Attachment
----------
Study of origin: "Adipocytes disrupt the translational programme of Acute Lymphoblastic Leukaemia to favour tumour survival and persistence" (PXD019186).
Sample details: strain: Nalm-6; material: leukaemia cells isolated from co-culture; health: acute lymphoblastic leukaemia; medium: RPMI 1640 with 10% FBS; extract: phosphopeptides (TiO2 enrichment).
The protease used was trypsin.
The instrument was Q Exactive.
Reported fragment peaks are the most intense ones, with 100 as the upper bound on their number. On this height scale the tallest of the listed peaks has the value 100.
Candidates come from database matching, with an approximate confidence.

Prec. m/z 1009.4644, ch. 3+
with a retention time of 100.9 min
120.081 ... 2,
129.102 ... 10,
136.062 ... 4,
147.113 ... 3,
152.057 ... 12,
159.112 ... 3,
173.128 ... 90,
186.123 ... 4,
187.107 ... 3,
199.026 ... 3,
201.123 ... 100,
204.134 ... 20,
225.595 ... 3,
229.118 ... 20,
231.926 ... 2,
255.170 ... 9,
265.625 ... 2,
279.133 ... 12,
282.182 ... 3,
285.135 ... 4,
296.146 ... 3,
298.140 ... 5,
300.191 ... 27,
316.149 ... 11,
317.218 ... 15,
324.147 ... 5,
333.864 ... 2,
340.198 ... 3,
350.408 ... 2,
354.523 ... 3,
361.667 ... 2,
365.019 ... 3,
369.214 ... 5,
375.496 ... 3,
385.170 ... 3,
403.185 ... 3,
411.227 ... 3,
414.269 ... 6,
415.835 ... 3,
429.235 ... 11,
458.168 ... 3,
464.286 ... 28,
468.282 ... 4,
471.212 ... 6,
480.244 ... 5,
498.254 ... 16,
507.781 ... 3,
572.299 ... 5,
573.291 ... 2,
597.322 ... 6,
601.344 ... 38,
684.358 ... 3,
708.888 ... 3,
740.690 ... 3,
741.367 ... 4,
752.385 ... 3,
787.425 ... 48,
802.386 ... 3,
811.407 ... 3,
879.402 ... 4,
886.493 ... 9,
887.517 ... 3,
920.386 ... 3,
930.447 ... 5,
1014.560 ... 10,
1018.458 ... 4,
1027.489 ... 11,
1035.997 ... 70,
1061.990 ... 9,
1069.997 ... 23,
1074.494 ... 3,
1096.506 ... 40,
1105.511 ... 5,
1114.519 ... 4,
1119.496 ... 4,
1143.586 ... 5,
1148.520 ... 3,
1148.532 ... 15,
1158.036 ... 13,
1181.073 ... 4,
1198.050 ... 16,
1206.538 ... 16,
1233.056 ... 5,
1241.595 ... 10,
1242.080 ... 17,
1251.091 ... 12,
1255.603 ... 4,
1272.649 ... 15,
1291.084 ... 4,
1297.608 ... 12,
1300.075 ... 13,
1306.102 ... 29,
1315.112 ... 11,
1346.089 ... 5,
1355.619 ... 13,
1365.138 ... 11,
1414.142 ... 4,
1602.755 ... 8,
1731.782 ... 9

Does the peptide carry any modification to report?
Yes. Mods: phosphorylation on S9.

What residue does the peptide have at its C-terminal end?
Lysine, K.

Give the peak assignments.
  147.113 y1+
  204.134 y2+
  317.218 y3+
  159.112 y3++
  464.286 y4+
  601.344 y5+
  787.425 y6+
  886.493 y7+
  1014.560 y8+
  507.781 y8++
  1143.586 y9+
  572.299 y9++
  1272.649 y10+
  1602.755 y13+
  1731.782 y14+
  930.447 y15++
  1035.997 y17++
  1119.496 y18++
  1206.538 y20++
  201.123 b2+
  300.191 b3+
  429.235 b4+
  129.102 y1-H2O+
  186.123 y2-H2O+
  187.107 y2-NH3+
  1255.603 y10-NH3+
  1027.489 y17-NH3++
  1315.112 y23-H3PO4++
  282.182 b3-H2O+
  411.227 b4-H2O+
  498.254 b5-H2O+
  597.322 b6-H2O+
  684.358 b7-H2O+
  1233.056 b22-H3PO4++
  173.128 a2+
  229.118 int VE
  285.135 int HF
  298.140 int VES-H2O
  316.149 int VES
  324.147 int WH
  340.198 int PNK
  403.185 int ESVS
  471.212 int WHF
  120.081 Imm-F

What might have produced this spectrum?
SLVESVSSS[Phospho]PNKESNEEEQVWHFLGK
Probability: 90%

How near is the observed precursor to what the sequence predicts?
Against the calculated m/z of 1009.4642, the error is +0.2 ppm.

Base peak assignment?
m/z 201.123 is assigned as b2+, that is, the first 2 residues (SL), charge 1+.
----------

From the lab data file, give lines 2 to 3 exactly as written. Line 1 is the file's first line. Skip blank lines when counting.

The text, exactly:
Sample details: strain: Nalm-6; material: leukaemia cells isolated from co-culture; health: acute lymphoblastic leukaemia; medium: RPMI 1640 with 10% FBS; extract: phosphopeptides (TiO2 enrichment).
The protease used was trypsin.